A significant proportion of commodity products such as cheese, cream, butter and milk powders is exported. Liquid milk is sold almost exclusively in the domestic market, although movement of liquid milk between the UK, the Republic of Ireland and France is of increasing importance.[22]

Farmgate prices

24. UK farmgate prices reached a high soon after deregulation in 1994; since 1996, they have, on the whole, declined. Evidence we have received indicates that it costs the UK dairy farmer anywhere between 19 and 23 pence to produce a litre of milk.[23] Since 2000, average farmgate milk prices have varied between 16 pence per litre (ppl) and 20 ppl.[24] Average farmgate prices are therefore not high enough to cover farmers' costs. Milk Link told us that, in the past seven years, most dairy farmers' income has exceeded the national minimum wage only twice and the effective rate of pay has averaged £2.90 an hour.[25] The following table illustrates the low incomes experienced by dairy farmers in recent years:[26]

25. Farmgate prices are influenced by several factors. Prices of liquid milk and other milk products are affected by the value of the EU intervention price, which is itself affected by the sterling to euro exchange rate. Liquid milk is sold almost entirely on the domestic market, whereas other dairy products are sold on the world market and are therefore affected by factors such as currency movements and fluctuations in worldwide supply and demand.

26. UK farmgate prices are not only inadequate to recompense farmers for the cost of milk production, they are also consistently below the EU average. The National Farmers' Union for England and Wales (NFU) has cited the following figures by way of comparison:[27]

EU average farmgate milk prices by country: € per 100 kg

Jan 01
July 01
Jan 02
July 02
Jan 03
July 03

27. Several studies have examined farmgate prices in the UK. In the course of our inquiry, frequent reference was made to a report published by the MDC in March 2003, and commissioned from KPMG, Price and profitability in the British dairy chain (the KPMG report).[28] We refer to the KPMG report in our commentary below.

5   See  Back

6   Information from the Milk Development Council; available at Back

7   Speech given by Sir Brian Bender, Defra permanent secretary, to DIAL, 27 November 2003; available at  Back

8   HC Deb, 8 December 2003, cols 227W-228W Back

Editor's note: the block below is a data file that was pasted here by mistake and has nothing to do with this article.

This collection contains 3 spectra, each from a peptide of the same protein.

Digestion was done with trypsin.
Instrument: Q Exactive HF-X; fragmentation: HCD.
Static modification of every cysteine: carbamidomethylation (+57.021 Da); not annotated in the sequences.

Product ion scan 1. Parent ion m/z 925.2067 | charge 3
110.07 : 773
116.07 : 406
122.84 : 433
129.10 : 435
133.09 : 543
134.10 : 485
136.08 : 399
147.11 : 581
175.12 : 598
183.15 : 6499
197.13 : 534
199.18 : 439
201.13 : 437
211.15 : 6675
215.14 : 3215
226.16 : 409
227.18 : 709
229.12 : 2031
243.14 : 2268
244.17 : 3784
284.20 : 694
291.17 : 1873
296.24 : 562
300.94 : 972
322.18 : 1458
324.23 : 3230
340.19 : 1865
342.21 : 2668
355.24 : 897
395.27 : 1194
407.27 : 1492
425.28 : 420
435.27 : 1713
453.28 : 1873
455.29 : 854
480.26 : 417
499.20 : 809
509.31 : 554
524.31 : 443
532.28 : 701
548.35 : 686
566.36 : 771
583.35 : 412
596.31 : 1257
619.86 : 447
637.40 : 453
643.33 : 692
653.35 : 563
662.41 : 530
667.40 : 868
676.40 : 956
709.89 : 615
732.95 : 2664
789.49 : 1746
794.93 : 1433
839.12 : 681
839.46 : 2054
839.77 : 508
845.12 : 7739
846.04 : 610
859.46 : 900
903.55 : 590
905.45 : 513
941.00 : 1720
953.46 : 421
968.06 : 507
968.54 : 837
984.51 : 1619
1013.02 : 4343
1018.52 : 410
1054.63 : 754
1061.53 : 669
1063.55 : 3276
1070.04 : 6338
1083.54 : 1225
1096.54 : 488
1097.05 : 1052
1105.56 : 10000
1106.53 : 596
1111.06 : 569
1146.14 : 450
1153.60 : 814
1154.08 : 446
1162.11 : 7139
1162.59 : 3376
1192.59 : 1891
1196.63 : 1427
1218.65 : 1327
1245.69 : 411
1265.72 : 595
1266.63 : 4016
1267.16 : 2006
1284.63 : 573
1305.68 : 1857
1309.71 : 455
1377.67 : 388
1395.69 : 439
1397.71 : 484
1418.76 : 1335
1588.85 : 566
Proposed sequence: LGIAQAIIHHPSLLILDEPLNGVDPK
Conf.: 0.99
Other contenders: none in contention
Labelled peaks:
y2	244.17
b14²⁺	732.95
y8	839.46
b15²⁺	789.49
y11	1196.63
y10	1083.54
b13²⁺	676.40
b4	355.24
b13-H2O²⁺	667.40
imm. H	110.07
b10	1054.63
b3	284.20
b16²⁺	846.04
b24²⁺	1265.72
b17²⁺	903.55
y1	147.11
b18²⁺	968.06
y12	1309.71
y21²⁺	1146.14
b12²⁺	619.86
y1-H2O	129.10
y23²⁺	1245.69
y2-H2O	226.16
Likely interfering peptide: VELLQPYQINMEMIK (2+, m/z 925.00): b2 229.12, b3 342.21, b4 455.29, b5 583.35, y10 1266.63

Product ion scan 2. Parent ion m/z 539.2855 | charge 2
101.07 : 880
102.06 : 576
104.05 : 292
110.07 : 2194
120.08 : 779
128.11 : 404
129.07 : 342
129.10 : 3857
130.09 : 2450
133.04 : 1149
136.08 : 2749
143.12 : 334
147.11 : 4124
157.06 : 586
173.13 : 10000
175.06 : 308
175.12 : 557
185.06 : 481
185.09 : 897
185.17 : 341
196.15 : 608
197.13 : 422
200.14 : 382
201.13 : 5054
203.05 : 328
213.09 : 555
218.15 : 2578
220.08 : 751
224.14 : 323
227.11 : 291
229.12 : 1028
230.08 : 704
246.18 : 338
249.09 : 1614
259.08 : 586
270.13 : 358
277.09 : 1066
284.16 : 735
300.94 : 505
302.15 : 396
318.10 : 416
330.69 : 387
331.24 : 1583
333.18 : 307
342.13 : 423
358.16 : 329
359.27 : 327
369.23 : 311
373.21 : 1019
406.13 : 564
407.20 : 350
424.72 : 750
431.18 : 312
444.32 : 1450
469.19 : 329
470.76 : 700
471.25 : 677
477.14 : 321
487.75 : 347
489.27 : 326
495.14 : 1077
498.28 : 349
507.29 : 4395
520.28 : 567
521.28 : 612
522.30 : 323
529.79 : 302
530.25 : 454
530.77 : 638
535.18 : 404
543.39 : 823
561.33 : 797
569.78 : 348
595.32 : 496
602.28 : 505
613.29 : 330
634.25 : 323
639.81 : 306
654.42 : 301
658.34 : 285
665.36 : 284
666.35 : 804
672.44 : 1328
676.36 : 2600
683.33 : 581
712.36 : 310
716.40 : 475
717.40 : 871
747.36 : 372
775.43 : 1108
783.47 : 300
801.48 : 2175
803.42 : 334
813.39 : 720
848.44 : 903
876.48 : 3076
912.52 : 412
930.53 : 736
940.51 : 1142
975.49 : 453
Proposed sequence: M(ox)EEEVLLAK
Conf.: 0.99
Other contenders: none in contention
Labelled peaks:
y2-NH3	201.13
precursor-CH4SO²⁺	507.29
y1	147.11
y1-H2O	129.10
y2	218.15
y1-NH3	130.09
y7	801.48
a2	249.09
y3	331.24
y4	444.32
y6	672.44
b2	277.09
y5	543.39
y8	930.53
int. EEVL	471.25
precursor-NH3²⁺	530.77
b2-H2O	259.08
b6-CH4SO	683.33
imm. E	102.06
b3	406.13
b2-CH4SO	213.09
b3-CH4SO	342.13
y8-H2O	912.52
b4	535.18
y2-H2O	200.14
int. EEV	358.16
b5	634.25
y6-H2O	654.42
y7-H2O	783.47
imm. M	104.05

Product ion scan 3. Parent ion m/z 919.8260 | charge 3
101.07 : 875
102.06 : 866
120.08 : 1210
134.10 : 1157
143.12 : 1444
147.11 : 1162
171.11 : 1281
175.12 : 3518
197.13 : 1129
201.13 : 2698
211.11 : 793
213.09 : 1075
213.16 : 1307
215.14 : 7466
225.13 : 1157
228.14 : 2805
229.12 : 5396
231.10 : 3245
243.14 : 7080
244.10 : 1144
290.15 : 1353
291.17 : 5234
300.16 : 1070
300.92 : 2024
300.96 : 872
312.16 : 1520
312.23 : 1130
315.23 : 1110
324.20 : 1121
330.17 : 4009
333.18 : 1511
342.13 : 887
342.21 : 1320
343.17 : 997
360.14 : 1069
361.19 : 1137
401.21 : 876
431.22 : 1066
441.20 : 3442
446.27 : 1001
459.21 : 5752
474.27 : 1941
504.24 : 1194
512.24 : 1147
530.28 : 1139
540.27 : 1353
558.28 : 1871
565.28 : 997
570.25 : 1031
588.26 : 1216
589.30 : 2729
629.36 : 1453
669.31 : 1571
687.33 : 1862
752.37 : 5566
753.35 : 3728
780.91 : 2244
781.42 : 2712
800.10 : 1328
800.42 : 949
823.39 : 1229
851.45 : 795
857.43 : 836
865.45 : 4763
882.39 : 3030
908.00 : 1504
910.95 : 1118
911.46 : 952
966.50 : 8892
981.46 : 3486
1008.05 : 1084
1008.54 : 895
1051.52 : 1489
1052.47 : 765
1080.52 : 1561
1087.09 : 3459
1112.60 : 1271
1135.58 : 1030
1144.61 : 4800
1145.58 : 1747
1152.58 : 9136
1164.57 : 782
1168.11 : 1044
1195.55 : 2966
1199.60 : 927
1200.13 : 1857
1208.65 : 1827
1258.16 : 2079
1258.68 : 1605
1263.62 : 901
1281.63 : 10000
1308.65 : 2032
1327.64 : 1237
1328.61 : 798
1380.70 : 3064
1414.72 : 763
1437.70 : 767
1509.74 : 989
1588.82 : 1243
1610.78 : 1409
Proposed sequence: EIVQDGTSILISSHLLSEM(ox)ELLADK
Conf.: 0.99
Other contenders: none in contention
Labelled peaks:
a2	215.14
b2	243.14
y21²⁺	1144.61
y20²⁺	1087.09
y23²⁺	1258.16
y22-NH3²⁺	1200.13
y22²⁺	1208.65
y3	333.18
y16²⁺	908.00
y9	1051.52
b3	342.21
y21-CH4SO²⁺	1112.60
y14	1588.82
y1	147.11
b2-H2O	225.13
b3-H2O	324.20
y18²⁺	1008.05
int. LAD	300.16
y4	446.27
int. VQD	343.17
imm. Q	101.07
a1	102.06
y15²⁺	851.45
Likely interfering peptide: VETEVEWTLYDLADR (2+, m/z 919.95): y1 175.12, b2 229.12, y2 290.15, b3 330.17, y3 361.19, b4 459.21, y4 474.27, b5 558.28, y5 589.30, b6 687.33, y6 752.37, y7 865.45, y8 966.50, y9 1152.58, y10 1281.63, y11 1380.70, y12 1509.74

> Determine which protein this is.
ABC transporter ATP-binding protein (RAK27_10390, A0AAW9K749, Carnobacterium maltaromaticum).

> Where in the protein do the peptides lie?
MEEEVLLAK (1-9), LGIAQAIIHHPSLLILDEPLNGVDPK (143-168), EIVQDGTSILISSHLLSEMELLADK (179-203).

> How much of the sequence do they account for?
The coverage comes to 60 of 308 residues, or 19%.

9   Data from the Milk Development Council; available at  Back

10   HC Deb, 19 January 2004, col 1015W Back

11   Data from the Milk Development Council; available at Back

12   Data from the Milk Development Council; available at  Back

13   Ev 95 [MDC] Back

14  Back

15   Arla Foods merged with Express Dairies in October 2003; the new company is known as Arla Foods. Back

16   Ev 86 [DIAL] Back

17   Ev 109 [Defra] Back

18   Ev 22 [Milk Link] Back

19   Environment, Food and Rural Affairs Committee, Ninth Report of Session 2001-02, The Future of UK Agriculture in a Changing World, HC 550-I, p 78 Back

20   Ev 60 [BRC] Back

21   HC Deb, 19 January 2004, col 1018W; the remaining 3% was accounted for by dairy wastage and stock changes and other on-farm uses. Back

22   In 1999, the UK exported: 61,000 tonnes of cheese, mostly to other EU Member States and North America; 95,000 tonnes of cream (out of UK production of 272,000 tonnes), mostly to Belgium and France; 43,000 tonnes of butter, almost all to other EU Member States; and 132,000 tonnes of milk powders (out of UK production of 204,000 tonnes), of which 50,000 tonnes went to other EU Member States, with much of the rest going to Africa and the Americas. See Back

23   Ev 23 [Milk Link]: independent reports from analysts KPMG and ADAS/HSBC have concluded that it costs the UK dairy farmer between 19 and 21 pence to produce a litre of milk; recent guidelines produced by the RABDF concluded that the breakeven point was just over 20 ppl, and as much as 23 ppl if full account was taken of the cost of unpaid family labour. Back

24   Ev 23 [Milk Link]; qq 237-238 [FMG] Back

25   Ev 22 [Milk Link] Back

26   Data from the Milk Development Council; available at  Back

27   "How are we to become dairy farmers?", presentation given by Sir Ben Gill, president of the NFU, to the 13th Cheshire Farming Conference, 13 November 2003. Back

28   Other relevant reports are: a study commissioned by the MDC, DIAL and Defra, with project advice from the NFU, on behalf of the Dairy Supply Chain Forum, and published in February 2004, The Future of UK Dairy Farming, by Professors Colman and Harvey; a report commissioned by Defra and edited by Professor Colman, Phasing out milk quotas in the EU, April 2002; available at  Back

previous page contents next page

House of Commons home page Parliament home page House of Lords home page search page enquiries index

© Parliamentary copyright 2004
Prepared 8 June 2004